This may not necessarily mean the government’s days are numbered. The enemies are inside the gates but they haven’t breached the royal quarters — so to speak — or the armoury, for that matter. The government still has plenty of fight left in it, and it may yet keep the assailants at bay by retreating into its inner sanctum, but the fundamental nature of the battle has changed. From being the hunter, PTI is now the hunted.

Deep inside the Red Zone, the contours of new emerging realities are gradually coming into view. These are early days in this new phase in Pakistani politics but they appear more deliberate in their possible alteration of the status quo than in previous times. The trigger for this mini-upheaval — for the lack of a more appropriate word — is the controversy over the appointment of the new ISI DG. Cabinet ministers and government supporters had gone to great pains to underplay the episode and claimed all was well. It was, they said, a storm in a tea cup. It wasn’t. What most of these people missed, or deliberately chose to ignore, was how this controversy tore the tendons of the relationship and damaged the muscles that held the joints together. The limbs were not severed, but the internal damage had taken its toll. Is taking its toll. But not in any overt and orchestrated way. The coldness inside the Red Zone is less a result of a sudden gush of arctic air, and more of a gradual lessening of warmth due to the reconfiguration of the thermostat. The KP debacle is one manifestation of these changed realities. There were a host of reasons why PTI got such a drubbing on its home ground, but one key one — according to insiders — was the fact that the PTI did not get active support from places it used to get it. There was a “hands off” policy that let the political stakeholders slug it out on their own without any backing, assistance or facilitation.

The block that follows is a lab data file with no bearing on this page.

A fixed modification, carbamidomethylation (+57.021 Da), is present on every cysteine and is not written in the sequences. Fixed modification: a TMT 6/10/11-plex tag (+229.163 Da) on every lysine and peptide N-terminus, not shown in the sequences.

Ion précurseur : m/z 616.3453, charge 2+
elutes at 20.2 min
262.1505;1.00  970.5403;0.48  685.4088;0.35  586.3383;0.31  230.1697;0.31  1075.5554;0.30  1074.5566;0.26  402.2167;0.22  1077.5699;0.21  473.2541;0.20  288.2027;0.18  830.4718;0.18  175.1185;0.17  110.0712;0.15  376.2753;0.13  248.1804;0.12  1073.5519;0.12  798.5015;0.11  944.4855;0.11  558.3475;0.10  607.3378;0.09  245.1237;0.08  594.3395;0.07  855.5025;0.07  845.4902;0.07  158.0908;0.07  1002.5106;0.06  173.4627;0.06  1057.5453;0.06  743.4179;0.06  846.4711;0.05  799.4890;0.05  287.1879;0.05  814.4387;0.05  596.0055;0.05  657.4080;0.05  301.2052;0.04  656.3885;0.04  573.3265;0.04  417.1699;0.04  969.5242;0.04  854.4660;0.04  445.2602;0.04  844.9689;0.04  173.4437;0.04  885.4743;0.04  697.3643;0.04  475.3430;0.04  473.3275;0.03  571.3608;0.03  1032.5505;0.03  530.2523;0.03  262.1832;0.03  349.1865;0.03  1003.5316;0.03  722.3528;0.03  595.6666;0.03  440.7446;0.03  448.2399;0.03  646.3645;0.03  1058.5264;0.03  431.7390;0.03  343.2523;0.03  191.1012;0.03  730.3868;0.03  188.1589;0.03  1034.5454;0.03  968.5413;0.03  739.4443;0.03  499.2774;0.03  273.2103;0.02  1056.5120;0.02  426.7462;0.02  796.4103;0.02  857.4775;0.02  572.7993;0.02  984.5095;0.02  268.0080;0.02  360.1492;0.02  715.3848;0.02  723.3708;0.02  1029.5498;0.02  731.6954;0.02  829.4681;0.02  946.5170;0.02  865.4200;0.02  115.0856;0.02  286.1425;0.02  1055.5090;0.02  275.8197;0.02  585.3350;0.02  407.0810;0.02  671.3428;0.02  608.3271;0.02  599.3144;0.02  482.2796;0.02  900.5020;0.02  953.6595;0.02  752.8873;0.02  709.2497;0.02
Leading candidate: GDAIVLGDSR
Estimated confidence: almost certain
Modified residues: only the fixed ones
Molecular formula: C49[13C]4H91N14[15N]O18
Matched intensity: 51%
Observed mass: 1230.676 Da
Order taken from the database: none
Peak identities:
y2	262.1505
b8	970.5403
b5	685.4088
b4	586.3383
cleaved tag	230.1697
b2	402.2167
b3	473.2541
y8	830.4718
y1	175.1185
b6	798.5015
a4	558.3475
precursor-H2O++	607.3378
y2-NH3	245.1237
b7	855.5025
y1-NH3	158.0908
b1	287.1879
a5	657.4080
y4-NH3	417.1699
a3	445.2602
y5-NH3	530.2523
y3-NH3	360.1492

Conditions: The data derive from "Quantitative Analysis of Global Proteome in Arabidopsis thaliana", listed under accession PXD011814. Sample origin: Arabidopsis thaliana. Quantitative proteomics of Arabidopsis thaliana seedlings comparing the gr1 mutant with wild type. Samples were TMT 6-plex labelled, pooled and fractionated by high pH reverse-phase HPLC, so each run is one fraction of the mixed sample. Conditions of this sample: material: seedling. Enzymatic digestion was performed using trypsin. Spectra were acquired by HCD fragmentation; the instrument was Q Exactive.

“Imagine what will happen to the PTI in the Punjab local government polls,” remarked a gleeful PML-N parliamentarian from Lahore. “We are waiting for them.”